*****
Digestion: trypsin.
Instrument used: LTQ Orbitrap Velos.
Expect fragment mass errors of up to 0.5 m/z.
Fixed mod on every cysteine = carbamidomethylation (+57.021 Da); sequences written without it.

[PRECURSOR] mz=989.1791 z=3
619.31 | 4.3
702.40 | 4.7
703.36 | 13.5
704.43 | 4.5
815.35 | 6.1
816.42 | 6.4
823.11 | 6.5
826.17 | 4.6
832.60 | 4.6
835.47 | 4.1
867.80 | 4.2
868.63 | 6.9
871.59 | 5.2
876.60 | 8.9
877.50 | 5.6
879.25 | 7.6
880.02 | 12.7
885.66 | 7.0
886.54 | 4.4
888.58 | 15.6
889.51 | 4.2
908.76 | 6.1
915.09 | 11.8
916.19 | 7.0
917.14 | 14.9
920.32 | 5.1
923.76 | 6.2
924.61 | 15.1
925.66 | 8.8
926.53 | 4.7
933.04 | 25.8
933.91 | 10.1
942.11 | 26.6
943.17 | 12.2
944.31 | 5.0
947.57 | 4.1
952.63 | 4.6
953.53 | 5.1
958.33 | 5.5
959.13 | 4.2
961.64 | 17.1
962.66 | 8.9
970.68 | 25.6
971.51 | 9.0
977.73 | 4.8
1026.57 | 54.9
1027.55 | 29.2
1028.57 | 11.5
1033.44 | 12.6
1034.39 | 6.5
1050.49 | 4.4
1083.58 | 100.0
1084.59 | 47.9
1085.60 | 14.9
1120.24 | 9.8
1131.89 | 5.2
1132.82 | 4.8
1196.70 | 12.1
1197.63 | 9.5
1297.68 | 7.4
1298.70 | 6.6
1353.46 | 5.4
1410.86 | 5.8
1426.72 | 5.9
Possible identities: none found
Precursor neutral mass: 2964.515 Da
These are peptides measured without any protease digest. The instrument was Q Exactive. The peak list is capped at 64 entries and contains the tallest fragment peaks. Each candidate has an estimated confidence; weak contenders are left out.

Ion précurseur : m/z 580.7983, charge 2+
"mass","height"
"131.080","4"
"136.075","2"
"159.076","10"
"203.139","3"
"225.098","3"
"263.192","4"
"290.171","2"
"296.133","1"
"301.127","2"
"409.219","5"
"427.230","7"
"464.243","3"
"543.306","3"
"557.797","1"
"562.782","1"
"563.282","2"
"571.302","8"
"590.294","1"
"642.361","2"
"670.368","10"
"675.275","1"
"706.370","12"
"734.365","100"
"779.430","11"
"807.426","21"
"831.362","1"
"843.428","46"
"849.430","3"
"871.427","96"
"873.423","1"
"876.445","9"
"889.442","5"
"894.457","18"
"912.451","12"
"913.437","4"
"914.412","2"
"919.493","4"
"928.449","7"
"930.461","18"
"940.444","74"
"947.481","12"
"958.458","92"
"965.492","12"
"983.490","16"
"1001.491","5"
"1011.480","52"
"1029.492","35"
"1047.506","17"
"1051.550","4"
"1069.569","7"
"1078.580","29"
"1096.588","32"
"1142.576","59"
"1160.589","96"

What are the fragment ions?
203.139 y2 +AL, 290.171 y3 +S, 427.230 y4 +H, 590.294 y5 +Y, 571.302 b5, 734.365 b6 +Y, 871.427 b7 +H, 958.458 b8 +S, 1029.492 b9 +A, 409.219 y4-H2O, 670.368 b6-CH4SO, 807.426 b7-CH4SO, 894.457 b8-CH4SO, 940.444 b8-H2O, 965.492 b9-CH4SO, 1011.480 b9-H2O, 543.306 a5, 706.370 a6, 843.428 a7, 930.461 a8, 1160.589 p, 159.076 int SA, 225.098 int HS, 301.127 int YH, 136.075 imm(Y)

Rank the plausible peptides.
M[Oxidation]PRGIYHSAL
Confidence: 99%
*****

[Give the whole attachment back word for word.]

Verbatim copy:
Digestion: trypsin.
Instrument used: LTQ Orbitrap Velos.
Expect fragment mass errors of up to 0.5 m/z.
Fixed mod on every cysteine = carbamidomethylation (+57.021 Da); sequences written without it.

[PRECURSOR] mz=989.1791 z=3
619.31 | 4.3
702.40 | 4.7
703.36 | 13.5
704.43 | 4.5
815.35 | 6.1
816.42 | 6.4
823.11 | 6.5
826.17 | 4.6
832.60 | 4.6
835.47 | 4.1
867.80 | 4.2
868.63 | 6.9
871.59 | 5.2
876.60 | 8.9
877.50 | 5.6
879.25 | 7.6
880.02 | 12.7
885.66 | 7.0
886.54 | 4.4
888.58 | 15.6
889.51 | 4.2
908.76 | 6.1
915.09 | 11.8
916.19 | 7.0
917.14 | 14.9
920.32 | 5.1
923.76 | 6.2
924.61 | 15.1
925.66 | 8.8
926.53 | 4.7
933.04 | 25.8
933.91 | 10.1
942.11 | 26.6
943.17 | 12.2
944.31 | 5.0
947.57 | 4.1
952.63 | 4.6
953.53 | 5.1
958.33 | 5.5
959.13 | 4.2
961.64 | 17.1
962.66 | 8.9
970.68 | 25.6
971.51 | 9.0
977.73 | 4.8
1026.57 | 54.9
1027.55 | 29.2
1028.57 | 11.5
1033.44 | 12.6
1034.39 | 6.5
1050.49 | 4.4
1083.58 | 100.0
1084.59 | 47.9
1085.60 | 14.9
1120.24 | 9.8
1131.89 | 5.2
1132.82 | 4.8
1196.70 | 12.1
1197.63 | 9.5
1297.68 | 7.4
1298.70 | 6.6
1353.46 | 5.4
1410.86 | 5.8
1426.72 | 5.9
Possible identities: none found
Precursor neutral mass: 2964.515 Da
These are peptides measured without any protease digest. The instrument was Q Exactive. The peak list is capped at 64 entries and contains the tallest fragment peaks. Each candidate has an estimated confidence; weak contenders are left out.

Ion précurseur : m/z 580.7983, charge 2+
"mass","height"
"131.080","4"
"136.075","2"
"159.076","10"
"203.139","3"
"225.098","3"
"263.192","4"
"290.171","2"
"296.133","1"
"301.127","2"
"409.219","5"
"427.230","7"
"464.243","3"
"543.306","3"
"557.797","1"
"562.782","1"
"563.282","2"
"571.302","8"
"590.294","1"
"642.361","2"
"670.368","10"
"675.275","1"
"706.370","12"
"734.365","100"
"779.430","11"
"807.426","21"
"831.362","1"
"843.428","46"
"849.430","3"
"871.427","96"
"873.423","1"
"876.445","9"
"889.442","5"
"894.457","18"
"912.451","12"
"913.437","4"
"914.412","2"
"919.493","4"
"928.449","7"
"930.461","18"
"940.444","74"
"947.481","12"
"958.458","92"
"965.492","12"
"983.490","16"
"1001.491","5"
"1011.480","52"
"1029.492","35"
"1047.506","17"
"1051.550","4"
"1069.569","7"
"1078.580","29"
"1096.588","32"
"1142.576","59"
"1160.589","96"

What are the fragment ions?
203.139 y2 +AL, 290.171 y3 +S, 427.230 y4 +H, 590.294 y5 +Y, 571.302 b5, 734.365 b6 +Y, 871.427 b7 +H, 958.458 b8 +S, 1029.492 b9 +A, 409.219 y4-H2O, 670.368 b6-CH4SO, 807.426 b7-CH4SO, 894.457 b8-CH4SO, 940.444 b8-H2O, 965.492 b9-CH4SO, 1011.480 b9-H2O, 543.306 a5, 706.370 a6, 843.428 a7, 930.461 a8, 1160.589 p, 159.076 int SA, 225.098 int HS, 301.127 int YH, 136.075 imm(Y)

Rank the plausible peptides.
M[Oxidation]PRGIYHSAL
Confidence: 99%